When the port engine fuel filter clogged again, as we struggled to change it in the heaving engine room and reprime the fuel system, we turned beam onto the seas and started to roll. I threw lawn chairs tied to heavy lines off our bow to act as a sea anchor and hold our bow to the weather, and Noah, Dr. Holly and Randy worked to bring the sails up as we turned north to try and make it to Cayman. Sky raised a nearby freighter on the VHF, whose radio operator relayed our position and situation to Cayman port authorities and USCG Miami, and the Jamaican Coast Guard. The freighter stood ready to divert and take us off if necessary, and Sky contacted USCG directly on Satphone to update them with our position and situation in case a major rescue should become necessary. It meant a great deal to us that the freighter was willing to divert and rescue us if our ship had been lost; when we were in Roatan we saw a captain on another ship be told by the owner NOT to divert to help a sailboat that had gone up on the rocks on a channel entrance; the captain was very shaken up by this as he felt it was very, very bad karma. The law of the sea is the ethos of Floating Doctors…always stop and help, since you never know when it might be you on the receiving end of assistance
However, because I have a ship that refuses to give up fighting and a crew that can tackle any challenge and
function even under horrible conditions (even if afterwards we all have a series of quiet heart attacks and have lost weight from vomiting), we refused to give up the battle and with the wind sustained at 25 knots on the beam, the sails stabilized us (I immediately felt it in the engine room) and for a while we made 4.5 knots under sail alone (so much for the skeptics! We may not have all the sail Southern Wind had before her mast was shortened, and she’ll never be a racer, but she was a champion that day).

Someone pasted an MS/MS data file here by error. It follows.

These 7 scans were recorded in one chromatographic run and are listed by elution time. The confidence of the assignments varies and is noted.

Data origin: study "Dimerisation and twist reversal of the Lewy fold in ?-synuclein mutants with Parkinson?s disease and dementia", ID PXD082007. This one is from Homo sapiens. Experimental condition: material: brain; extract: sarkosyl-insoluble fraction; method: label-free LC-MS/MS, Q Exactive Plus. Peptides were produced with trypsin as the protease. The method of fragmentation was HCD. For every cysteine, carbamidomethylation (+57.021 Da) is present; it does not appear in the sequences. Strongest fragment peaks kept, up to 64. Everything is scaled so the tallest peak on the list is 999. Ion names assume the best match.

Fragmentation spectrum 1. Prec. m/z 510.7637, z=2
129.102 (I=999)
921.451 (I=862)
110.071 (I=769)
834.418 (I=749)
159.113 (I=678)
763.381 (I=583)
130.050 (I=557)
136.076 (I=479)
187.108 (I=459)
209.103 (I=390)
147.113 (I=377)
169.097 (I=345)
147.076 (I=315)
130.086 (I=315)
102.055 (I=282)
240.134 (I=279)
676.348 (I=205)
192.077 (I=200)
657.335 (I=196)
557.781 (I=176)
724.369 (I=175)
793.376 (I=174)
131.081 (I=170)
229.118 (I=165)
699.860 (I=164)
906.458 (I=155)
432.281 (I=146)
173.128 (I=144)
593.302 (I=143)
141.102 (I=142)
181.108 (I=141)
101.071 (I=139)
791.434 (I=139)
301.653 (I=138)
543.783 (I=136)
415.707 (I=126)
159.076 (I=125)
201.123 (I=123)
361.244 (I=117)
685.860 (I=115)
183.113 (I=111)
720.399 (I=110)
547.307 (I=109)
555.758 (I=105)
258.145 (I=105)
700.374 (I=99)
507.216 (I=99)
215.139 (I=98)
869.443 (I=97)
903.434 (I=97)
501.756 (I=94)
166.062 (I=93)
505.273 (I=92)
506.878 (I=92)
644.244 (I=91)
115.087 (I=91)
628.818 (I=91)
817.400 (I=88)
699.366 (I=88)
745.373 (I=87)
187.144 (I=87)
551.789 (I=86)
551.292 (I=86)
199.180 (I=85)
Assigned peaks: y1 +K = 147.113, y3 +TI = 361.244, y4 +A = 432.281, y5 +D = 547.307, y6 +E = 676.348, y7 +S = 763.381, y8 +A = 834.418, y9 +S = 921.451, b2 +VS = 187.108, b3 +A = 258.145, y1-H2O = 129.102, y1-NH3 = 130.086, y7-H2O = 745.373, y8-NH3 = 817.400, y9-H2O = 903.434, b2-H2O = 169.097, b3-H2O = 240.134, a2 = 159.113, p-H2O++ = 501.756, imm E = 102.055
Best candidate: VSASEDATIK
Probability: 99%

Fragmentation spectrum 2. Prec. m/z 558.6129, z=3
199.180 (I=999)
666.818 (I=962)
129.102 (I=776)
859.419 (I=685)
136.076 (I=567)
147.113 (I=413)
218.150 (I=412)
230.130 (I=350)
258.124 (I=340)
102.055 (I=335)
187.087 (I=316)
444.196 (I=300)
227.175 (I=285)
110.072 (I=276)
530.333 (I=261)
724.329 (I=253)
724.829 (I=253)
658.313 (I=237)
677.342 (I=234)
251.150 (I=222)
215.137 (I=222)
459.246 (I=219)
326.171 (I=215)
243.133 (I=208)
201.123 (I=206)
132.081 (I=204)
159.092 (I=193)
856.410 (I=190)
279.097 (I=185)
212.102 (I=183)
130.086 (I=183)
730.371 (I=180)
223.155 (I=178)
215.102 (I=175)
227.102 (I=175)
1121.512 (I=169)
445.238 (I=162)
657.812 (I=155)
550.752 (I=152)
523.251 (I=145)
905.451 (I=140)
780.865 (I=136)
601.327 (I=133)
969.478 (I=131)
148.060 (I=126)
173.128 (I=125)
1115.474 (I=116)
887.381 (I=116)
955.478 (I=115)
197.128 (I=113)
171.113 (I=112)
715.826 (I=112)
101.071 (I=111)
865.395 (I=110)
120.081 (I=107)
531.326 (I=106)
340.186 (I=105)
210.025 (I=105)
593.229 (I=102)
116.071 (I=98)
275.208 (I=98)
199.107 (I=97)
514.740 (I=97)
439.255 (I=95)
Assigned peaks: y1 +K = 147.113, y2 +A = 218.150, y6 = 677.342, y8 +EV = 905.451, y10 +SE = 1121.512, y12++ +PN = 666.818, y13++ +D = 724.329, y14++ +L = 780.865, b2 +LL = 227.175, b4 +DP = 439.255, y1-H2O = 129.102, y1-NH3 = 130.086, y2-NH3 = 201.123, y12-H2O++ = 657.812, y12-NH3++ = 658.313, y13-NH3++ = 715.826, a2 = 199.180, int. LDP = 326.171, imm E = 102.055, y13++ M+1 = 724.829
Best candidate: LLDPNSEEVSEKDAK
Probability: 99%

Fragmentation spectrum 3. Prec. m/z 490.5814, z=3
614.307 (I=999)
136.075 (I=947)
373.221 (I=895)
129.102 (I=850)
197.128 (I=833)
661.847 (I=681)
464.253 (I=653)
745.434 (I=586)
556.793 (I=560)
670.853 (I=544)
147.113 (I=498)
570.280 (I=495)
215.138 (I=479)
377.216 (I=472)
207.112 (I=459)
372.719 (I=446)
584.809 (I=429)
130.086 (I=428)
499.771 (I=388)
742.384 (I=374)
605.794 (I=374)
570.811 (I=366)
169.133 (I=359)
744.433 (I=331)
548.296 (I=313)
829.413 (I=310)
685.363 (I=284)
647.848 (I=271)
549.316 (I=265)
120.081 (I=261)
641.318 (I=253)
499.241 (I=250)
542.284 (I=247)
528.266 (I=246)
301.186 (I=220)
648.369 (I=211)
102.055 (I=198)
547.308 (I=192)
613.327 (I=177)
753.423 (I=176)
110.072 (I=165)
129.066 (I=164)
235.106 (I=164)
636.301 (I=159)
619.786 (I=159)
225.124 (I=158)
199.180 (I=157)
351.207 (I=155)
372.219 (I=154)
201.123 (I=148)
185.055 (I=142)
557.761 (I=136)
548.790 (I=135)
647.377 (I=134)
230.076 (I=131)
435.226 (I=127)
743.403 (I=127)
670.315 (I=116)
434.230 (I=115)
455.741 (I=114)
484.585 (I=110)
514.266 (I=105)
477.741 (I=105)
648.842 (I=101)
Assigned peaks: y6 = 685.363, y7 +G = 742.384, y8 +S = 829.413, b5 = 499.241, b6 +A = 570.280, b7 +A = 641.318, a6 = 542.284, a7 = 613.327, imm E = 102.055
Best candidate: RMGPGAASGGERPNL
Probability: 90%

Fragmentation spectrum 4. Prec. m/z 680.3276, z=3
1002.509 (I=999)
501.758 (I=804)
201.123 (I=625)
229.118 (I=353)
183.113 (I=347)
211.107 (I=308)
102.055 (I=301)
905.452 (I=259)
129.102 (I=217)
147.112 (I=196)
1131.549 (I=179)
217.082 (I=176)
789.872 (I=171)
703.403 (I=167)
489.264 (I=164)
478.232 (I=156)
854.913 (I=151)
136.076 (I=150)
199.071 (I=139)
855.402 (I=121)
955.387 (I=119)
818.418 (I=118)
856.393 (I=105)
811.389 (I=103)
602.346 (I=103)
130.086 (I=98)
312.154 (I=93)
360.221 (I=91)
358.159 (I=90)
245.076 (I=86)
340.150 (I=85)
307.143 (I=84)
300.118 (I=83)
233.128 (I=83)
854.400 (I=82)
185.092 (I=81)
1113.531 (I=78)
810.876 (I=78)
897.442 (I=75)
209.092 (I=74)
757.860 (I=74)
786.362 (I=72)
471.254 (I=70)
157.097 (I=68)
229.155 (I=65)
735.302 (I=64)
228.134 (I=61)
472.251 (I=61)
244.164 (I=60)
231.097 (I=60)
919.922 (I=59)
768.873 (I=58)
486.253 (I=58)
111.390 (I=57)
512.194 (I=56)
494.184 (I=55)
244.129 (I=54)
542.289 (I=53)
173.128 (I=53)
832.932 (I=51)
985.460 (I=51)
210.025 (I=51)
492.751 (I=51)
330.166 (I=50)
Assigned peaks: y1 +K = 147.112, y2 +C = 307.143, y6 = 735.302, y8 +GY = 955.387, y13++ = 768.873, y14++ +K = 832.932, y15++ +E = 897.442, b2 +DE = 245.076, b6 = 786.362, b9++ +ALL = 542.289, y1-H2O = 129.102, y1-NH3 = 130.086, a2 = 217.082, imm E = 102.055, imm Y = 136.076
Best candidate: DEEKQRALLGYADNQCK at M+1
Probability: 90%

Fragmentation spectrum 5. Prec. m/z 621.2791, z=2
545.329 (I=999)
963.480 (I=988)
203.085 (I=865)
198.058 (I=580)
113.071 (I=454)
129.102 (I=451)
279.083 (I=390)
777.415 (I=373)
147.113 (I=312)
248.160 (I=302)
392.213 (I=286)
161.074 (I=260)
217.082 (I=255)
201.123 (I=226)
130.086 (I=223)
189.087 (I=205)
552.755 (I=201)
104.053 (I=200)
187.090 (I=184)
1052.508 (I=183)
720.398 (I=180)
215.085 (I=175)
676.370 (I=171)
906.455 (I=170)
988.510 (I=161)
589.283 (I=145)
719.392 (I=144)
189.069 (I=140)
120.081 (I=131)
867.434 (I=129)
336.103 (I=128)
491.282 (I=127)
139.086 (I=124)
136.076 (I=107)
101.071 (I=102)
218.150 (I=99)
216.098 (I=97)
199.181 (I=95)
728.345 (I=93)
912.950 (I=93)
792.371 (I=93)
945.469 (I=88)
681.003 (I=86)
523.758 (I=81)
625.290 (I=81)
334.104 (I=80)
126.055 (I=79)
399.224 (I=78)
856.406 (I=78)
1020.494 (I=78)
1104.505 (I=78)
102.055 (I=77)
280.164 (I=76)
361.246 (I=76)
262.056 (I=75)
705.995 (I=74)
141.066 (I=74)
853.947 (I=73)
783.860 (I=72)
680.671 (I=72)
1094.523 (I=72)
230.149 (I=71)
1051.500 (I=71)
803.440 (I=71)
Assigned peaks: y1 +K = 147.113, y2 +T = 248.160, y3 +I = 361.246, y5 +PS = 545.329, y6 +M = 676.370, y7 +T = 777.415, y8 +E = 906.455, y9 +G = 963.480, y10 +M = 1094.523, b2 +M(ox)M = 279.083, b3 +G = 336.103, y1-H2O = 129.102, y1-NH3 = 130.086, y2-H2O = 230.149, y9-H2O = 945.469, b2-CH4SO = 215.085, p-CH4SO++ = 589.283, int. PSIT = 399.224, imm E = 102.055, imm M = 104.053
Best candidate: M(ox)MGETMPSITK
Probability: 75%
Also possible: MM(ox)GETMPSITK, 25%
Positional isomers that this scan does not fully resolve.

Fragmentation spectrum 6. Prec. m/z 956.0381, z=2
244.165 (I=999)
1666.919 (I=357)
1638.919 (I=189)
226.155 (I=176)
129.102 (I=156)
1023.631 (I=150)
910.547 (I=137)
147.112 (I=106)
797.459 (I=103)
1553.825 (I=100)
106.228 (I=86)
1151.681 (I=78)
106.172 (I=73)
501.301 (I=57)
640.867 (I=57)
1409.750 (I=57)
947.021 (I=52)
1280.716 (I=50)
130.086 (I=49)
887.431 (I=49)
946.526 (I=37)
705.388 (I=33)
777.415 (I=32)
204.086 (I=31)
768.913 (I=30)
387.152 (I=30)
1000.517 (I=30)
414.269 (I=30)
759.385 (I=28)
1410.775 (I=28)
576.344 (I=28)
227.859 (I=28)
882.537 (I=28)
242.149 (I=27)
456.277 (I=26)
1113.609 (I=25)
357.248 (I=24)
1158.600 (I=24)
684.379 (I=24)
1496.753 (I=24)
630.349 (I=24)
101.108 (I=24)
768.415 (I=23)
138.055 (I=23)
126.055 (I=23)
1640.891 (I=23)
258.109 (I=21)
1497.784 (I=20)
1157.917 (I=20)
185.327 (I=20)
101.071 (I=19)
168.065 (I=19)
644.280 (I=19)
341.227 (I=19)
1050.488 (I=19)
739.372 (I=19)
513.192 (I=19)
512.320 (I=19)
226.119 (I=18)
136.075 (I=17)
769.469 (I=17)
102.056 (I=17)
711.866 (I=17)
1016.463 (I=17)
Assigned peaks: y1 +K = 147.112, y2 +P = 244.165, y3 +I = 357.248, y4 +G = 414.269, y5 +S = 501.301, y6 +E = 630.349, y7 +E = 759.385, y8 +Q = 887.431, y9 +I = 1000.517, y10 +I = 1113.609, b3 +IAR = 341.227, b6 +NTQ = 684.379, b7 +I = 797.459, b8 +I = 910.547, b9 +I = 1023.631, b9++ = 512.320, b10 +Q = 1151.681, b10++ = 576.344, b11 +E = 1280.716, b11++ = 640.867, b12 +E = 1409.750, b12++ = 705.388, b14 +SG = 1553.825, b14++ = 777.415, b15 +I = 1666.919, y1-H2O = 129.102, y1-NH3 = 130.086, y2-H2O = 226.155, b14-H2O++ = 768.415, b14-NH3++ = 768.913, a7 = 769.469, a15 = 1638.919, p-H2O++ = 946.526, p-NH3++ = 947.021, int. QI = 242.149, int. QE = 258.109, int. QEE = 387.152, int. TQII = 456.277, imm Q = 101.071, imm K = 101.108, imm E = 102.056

One the sails were up and I saw that we were making headway safely (if slowly) toward Cayman, I don’t remember much more for the next few hours as I think someone made me go lie down. One of the last things I remember is that the port engine had just been restarted (had to be re-primed with fuel every time the filter clogged) I think, and I put my head down on it in the engine room to fall asleep. It was awesome to make the transit with other captains onboard…otherwise I would have had no choice but to remain awake and functional (the most dangerous scenario faced by solo long-distance sailors). I was pretty dehydrated (had had no water for almost 24 hours, had been vomiting, had not eaten for 2 days, and had been awake for almost 4 days…Ed and Larson (and all of us, really) had a similar experience, and we were crazed when we finally pulled in sight of Cayman.